“Part D already costs about $80 billion a year and is on track to double by 2022 as benefits improve and Baby Boomers retire. For two reasons, a significant chunk of that money is wasted on overpayments to drug companies: When Part D began, millions of patients were shifted over from Medicaid, the state-federal program for low-income people that gets far lower drug prices than Medicare. Suddenly, the cost of providing drugs to the same people shot up. Congress barred Medicare from negotiating the way Medicaid and the Department of Veterans Affairs do with drug makers to get lower prices. Instead, lawmakers insisted the job be done by private insurance companies.”

The fact that Medicare is forbidden in the law that created Medicare Part D to negotiate lower prices is no accident.  The drug lobby worked hard to ensure Medicare wouldn’t be allowed to cut into the profits which would flow to big Pharma thanks to millions of new customers delivered to them by Part D.  Even some Republican House members (this was a GOP sponsored bill), including Rep. Walter Jones from North Carolina and Rep. Dan Burton from Indiana, were aghast at the whole process:

"The pharmaceutical lobbyists wrote the bill," says Jones. "The bill was over 1,000 pages. And it got to the members of the House that morning, and we voted for it at about 3 a.m. in the morning," remembers Jones.

Why did the vote finally take place at 3 a.m.?

"Well, I think a lot of the shenanigans that were going on that night, they didn't want on national television in primetime," according to Burton.

Unfortunately not much has changed since 2003.  Roll Call has this wrap-up of what drug companies spent during the last quarter alone on lobbying Congress:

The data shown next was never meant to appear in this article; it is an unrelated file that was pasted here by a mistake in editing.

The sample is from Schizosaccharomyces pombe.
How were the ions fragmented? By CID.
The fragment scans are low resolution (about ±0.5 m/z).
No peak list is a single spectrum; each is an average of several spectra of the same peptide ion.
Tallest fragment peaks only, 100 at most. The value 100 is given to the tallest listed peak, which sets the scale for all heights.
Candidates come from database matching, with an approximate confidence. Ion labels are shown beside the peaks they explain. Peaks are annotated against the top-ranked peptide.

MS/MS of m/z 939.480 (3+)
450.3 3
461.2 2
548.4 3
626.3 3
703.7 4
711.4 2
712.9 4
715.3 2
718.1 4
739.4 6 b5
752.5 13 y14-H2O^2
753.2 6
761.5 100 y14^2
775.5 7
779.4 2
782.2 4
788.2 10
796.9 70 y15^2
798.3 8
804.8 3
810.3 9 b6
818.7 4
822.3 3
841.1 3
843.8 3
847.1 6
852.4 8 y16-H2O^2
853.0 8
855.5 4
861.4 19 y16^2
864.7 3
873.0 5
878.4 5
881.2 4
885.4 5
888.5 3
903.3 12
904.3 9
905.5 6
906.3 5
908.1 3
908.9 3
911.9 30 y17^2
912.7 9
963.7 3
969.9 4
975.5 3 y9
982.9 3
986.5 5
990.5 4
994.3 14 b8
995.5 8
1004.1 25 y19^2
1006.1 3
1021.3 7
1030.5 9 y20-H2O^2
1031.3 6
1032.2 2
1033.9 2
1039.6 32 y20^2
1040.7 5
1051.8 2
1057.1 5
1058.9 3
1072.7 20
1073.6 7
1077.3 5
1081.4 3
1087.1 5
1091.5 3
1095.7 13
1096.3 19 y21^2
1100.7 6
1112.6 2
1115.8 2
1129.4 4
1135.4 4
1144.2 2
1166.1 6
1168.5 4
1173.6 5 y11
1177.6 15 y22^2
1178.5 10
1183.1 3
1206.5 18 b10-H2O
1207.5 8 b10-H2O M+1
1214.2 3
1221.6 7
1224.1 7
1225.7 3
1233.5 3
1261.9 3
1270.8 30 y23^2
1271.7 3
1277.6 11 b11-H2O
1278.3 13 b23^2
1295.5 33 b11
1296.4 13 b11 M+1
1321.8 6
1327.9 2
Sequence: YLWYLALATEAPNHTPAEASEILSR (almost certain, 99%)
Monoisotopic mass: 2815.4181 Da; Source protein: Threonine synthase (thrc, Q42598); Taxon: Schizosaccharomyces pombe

Five pharmaceutical companies have reported million-dollar increases in their spending on lobbying the federal government during the first quarter of 2014. Pfizer Inc., Novartis, Johnson & Johnson Services, Bayer Corporation, and Merck & Company have each boosted their lobbying of the executive and legislative branches.

Here are the top pharmaceutical spenders in the first quarter of 2014:

Pharmaceutical Research & Manufacturers (PhRMA) $4,680,000 – up from $4,050,000 in 2013 Q4.

Pfizer Inc. $3,190,000 – up from $2,090,000.

Novartis $2,580,000 – up from $920,000.

Amgen USA Inc. $2,560,000 – up from $2,330,000.

Eli Lilly & Co. $2,086,000 – down from $2,430,000.

Johnson & Johnson Services $2,110,000 – up from $860,000.

Bayer – $2,040,000, up from $1,000,000.

Merck & Co. $2,000,000 – up from $820,000

These are the same companies which claim any attempts to rein in their overpayments in Medicare will kill their research and development of new drugs:

“The drug companies say they must impose higher prices in the U.S. to pay for research that enables them to innovate and develop new drugs that save our lives. But that’s not true. Half of the scientifically innovative drugs approved in the U.S. from 1998 to 2007 resulted from research at universities and biotech firms, not big drug companies, research shows. And despite their rhetoric, drug companies spend 19 times more on marketing than on research and development.”  Healthcare for America Now